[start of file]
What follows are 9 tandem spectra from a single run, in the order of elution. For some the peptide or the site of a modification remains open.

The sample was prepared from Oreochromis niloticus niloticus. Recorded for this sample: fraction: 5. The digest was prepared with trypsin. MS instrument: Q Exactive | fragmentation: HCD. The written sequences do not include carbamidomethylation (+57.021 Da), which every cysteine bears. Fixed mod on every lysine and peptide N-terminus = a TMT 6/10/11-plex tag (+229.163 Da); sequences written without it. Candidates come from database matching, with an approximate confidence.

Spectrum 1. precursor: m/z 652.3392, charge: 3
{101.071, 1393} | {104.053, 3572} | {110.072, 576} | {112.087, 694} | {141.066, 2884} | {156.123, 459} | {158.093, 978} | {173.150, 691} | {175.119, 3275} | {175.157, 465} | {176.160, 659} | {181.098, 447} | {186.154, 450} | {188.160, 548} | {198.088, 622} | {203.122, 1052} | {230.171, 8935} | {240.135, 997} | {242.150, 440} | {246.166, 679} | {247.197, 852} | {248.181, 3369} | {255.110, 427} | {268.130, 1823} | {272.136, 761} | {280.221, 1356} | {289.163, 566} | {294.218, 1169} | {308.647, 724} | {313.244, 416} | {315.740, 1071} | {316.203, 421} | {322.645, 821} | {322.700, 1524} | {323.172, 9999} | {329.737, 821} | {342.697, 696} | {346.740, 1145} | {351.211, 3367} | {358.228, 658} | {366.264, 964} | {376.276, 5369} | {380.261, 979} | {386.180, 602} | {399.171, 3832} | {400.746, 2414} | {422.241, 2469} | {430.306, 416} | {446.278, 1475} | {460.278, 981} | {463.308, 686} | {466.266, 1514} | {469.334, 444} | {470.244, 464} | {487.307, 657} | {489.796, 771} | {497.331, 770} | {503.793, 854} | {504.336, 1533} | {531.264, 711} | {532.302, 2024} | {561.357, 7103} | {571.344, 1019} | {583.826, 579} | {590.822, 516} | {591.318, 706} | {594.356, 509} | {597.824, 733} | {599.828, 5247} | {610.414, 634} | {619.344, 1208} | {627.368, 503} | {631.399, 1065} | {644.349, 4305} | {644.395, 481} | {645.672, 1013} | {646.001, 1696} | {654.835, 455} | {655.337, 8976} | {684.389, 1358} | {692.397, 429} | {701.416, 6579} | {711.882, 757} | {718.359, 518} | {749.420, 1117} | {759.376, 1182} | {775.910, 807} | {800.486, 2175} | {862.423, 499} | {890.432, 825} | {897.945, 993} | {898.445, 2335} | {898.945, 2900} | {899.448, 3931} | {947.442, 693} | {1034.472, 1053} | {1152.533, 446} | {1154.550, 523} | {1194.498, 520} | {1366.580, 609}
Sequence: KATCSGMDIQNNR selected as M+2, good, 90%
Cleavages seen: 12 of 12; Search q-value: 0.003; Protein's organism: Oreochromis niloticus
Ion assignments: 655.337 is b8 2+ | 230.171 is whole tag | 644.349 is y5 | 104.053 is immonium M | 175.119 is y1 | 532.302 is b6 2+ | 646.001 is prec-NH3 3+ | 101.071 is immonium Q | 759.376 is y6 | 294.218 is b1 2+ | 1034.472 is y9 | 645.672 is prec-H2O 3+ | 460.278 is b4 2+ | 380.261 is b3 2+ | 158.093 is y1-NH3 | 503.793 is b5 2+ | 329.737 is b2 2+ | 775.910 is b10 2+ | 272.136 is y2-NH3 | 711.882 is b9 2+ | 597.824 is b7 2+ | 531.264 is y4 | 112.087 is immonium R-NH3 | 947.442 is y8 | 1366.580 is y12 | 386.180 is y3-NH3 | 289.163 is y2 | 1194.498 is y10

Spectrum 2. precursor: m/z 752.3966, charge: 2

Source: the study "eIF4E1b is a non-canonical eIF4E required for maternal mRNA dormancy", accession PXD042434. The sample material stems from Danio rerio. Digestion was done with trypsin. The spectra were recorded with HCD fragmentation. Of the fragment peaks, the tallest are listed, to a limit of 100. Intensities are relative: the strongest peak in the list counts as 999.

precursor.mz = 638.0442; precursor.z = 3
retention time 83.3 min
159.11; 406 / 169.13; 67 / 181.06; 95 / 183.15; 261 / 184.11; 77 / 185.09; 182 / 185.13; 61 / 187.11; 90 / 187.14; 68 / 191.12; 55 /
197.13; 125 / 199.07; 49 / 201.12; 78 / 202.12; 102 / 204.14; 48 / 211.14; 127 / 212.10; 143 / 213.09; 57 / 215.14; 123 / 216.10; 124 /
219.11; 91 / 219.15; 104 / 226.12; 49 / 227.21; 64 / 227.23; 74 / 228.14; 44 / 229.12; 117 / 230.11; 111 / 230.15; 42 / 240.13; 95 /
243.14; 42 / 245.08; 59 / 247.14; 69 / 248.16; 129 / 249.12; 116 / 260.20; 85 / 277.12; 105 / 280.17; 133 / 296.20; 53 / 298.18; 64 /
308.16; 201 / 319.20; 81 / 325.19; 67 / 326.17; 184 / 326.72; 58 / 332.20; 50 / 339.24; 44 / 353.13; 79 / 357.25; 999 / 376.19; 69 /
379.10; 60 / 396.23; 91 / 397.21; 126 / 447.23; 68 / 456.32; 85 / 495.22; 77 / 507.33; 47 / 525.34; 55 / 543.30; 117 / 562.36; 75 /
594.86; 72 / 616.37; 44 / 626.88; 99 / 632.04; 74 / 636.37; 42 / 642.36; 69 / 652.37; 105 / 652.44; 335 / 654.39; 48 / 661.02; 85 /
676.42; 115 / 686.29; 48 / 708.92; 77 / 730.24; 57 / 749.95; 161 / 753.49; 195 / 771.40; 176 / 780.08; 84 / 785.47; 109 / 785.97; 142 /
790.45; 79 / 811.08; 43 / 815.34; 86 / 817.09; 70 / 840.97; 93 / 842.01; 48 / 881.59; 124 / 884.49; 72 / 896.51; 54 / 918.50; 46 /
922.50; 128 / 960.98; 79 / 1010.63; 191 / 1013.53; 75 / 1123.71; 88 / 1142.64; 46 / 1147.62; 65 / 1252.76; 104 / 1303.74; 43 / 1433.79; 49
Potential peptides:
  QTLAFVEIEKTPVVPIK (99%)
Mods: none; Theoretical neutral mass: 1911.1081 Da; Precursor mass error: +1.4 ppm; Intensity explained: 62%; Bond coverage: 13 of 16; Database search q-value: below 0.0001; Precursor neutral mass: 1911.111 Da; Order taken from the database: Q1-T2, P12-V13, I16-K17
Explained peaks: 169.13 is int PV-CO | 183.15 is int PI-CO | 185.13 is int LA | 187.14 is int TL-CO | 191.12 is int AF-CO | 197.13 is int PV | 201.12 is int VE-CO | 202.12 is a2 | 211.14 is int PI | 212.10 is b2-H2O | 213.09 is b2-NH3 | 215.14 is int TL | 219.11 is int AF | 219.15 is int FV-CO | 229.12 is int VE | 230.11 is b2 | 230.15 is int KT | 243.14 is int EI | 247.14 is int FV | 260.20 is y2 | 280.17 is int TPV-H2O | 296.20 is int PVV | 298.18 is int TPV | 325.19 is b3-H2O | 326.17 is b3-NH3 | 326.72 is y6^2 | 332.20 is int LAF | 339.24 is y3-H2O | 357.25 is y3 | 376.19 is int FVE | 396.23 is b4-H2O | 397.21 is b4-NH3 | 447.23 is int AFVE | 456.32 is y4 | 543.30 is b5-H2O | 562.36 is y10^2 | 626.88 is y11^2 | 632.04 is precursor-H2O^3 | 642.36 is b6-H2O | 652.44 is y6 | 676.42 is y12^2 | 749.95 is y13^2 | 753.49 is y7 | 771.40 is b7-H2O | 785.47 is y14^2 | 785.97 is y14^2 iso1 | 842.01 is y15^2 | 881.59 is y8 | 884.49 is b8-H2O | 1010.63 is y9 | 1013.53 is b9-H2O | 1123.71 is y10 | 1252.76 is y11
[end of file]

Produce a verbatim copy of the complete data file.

What follows are 9 tandem spectra from a single run, in the order of elution. For some the peptide or the site of a modification remains open.

The sample was prepared from Oreochromis niloticus niloticus. Recorded for this sample: fraction: 5. The digest was prepared with trypsin. MS instrument: Q Exactive | fragmentation: HCD. The written sequences do not include carbamidomethylation (+57.021 Da), which every cysteine bears. Fixed mod on every lysine and peptide N-terminus = a TMT 6/10/11-plex tag (+229.163 Da); sequences written without it. Candidates come from database matching, with an approximate confidence.

Spectrum 1. precursor: m/z 652.3392, charge: 3
{101.071, 1393} | {104.053, 3572} | {110.072, 576} | {112.087, 694} | {141.066, 2884} | {156.123, 459} | {158.093, 978} | {173.150, 691} | {175.119, 3275} | {175.157, 465} | {176.160, 659} | {181.098, 447} | {186.154, 450} | {188.160, 548} | {198.088, 622} | {203.122, 1052} | {230.171, 8935} | {240.135, 997} | {242.150, 440} | {246.166, 679} | {247.197, 852} | {248.181, 3369} | {255.110, 427} | {268.130, 1823} | {272.136, 761} | {280.221, 1356} | {289.163, 566} | {294.218, 1169} | {308.647, 724} | {313.244, 416} | {315.740, 1071} | {316.203, 421} | {322.645, 821} | {322.700, 1524} | {323.172, 9999} | {329.737, 821} | {342.697, 696} | {346.740, 1145} | {351.211, 3367} | {358.228, 658} | {366.264, 964} | {376.276, 5369} | {380.261, 979} | {386.180, 602} | {399.171, 3832} | {400.746, 2414} | {422.241, 2469} | {430.306, 416} | {446.278, 1475} | {460.278, 981} | {463.308, 686} | {466.266, 1514} | {469.334, 444} | {470.244, 464} | {487.307, 657} | {489.796, 771} | {497.331, 770} | {503.793, 854} | {504.336, 1533} | {531.264, 711} | {532.302, 2024} | {561.357, 7103} | {571.344, 1019} | {583.826, 579} | {590.822, 516} | {591.318, 706} | {594.356, 509} | {597.824, 733} | {599.828, 5247} | {610.414, 634} | {619.344, 1208} | {627.368, 503} | {631.399, 1065} | {644.349, 4305} | {644.395, 481} | {645.672, 1013} | {646.001, 1696} | {654.835, 455} | {655.337, 8976} | {684.389, 1358} | {692.397, 429} | {701.416, 6579} | {711.882, 757} | {718.359, 518} | {749.420, 1117} | {759.376, 1182} | {775.910, 807} | {800.486, 2175} | {862.423, 499} | {890.432, 825} | {897.945, 993} | {898.445, 2335} | {898.945, 2900} | {899.448, 3931} | {947.442, 693} | {1034.472, 1053} | {1152.533, 446} | {1154.550, 523} | {1194.498, 520} | {1366.580, 609}
Sequence: KATCSGMDIQNNR selected as M+2, good, 90%
Cleavages seen: 12 of 12; Search q-value: 0.003; Protein's organism: Oreochromis niloticus
Ion assignments: 655.337 is b8 2+ | 230.171 is whole tag | 644.349 is y5 | 104.053 is immonium M | 175.119 is y1 | 532.302 is b6 2+ | 646.001 is prec-NH3 3+ | 101.071 is immonium Q | 759.376 is y6 | 294.218 is b1 2+ | 1034.472 is y9 | 645.672 is prec-H2O 3+ | 460.278 is b4 2+ | 380.261 is b3 2+ | 158.093 is y1-NH3 | 503.793 is b5 2+ | 329.737 is b2 2+ | 775.910 is b10 2+ | 272.136 is y2-NH3 | 711.882 is b9 2+ | 597.824 is b7 2+ | 531.264 is y4 | 112.087 is immonium R-NH3 | 947.442 is y8 | 1366.580 is y12 | 386.180 is y3-NH3 | 289.163 is y2 | 1194.498 is y10

Spectrum 2. precursor: m/z 752.3966, charge: 2

Source: the study "eIF4E1b is a non-canonical eIF4E required for maternal mRNA dormancy", accession PXD042434. The sample material stems from Danio rerio. Digestion was done with trypsin. The spectra were recorded with HCD fragmentation. Of the fragment peaks, the tallest are listed, to a limit of 100. Intensities are relative: the strongest peak in the list counts as 999.

precursor.mz = 638.0442; precursor.z = 3
retention time 83.3 min
159.11; 406 / 169.13; 67 / 181.06; 95 / 183.15; 261 / 184.11; 77 / 185.09; 182 / 185.13; 61 / 187.11; 90 / 187.14; 68 / 191.12; 55 /
197.13; 125 / 199.07; 49 / 201.12; 78 / 202.12; 102 / 204.14; 48 / 211.14; 127 / 212.10; 143 / 213.09; 57 / 215.14; 123 / 216.10; 124 /
219.11; 91 / 219.15; 104 / 226.12; 49 / 227.21; 64 / 227.23; 74 / 228.14; 44 / 229.12; 117 / 230.11; 111 / 230.15; 42 / 240.13; 95 /
243.14; 42 / 245.08; 59 / 247.14; 69 / 248.16; 129 / 249.12; 116 / 260.20; 85 / 277.12; 105 / 280.17; 133 / 296.20; 53 / 298.18; 64 /
308.16; 201 / 319.20; 81 / 325.19; 67 / 326.17; 184 / 326.72; 58 / 332.20; 50 / 339.24; 44 / 353.13; 79 / 357.25; 999 / 376.19; 69 /
379.10; 60 / 396.23; 91 / 397.21; 126 / 447.23; 68 / 456.32; 85 / 495.22; 77 / 507.33; 47 / 525.34; 55 / 543.30; 117 / 562.36; 75 /
594.86; 72 / 616.37; 44 / 626.88; 99 / 632.04; 74 / 636.37; 42 / 642.36; 69 / 652.37; 105 / 652.44; 335 / 654.39; 48 / 661.02; 85 /
676.42; 115 / 686.29; 48 / 708.92; 77 / 730.24; 57 / 749.95; 161 / 753.49; 195 / 771.40; 176 / 780.08; 84 / 785.47; 109 / 785.97; 142 /
790.45; 79 / 811.08; 43 / 815.34; 86 / 817.09; 70 / 840.97; 93 / 842.01; 48 / 881.59; 124 / 884.49; 72 / 896.51; 54 / 918.50; 46 /
922.50; 128 / 960.98; 79 / 1010.63; 191 / 1013.53; 75 / 1123.71; 88 / 1142.64; 46 / 1147.62; 65 / 1252.76; 104 / 1303.74; 43 / 1433.79; 49
Potential peptides:
  QTLAFVEIEKTPVVPIK (99%)
Mods: none; Theoretical neutral mass: 1911.1081 Da; Precursor mass error: +1.4 ppm; Intensity explained: 62%; Bond coverage: 13 of 16; Database search q-value: below 0.0001; Precursor neutral mass: 1911.111 Da; Order taken from the database: Q1-T2, P12-V13, I16-K17
Explained peaks: 169.13 is int PV-CO | 183.15 is int PI-CO | 185.13 is int LA | 187.14 is int TL-CO | 191.12 is int AF-CO | 197.13 is int PV | 201.12 is int VE-CO | 202.12 is a2 | 211.14 is int PI | 212.10 is b2-H2O | 213.09 is b2-NH3 | 215.14 is int TL | 219.11 is int AF | 219.15 is int FV-CO | 229.12 is int VE | 230.11 is b2 | 230.15 is int KT | 243.14 is int EI | 247.14 is int FV | 260.20 is y2 | 280.17 is int TPV-H2O | 296.20 is int PVV | 298.18 is int TPV | 325.19 is b3-H2O | 326.17 is b3-NH3 | 326.72 is y6^2 | 332.20 is int LAF | 339.24 is y3-H2O | 357.25 is y3 | 376.19 is int FVE | 396.23 is b4-H2O | 397.21 is b4-NH3 | 447.23 is int AFVE | 456.32 is y4 | 543.30 is b5-H2O | 562.36 is y10^2 | 626.88 is y11^2 | 632.04 is precursor-H2O^3 | 642.36 is b6-H2O | 652.44 is y6 | 676.42 is y12^2 | 749.95 is y13^2 | 753.49 is y7 | 771.40 is b7-H2O | 785.47 is y14^2 | 785.97 is y14^2 iso1 | 842.01 is y15^2 | 881.59 is y8 | 884.49 is b8-H2O | 1010.63 is y9 | 1013.53 is b9-H2O | 1123.71 is y10 | 1252.76 is y11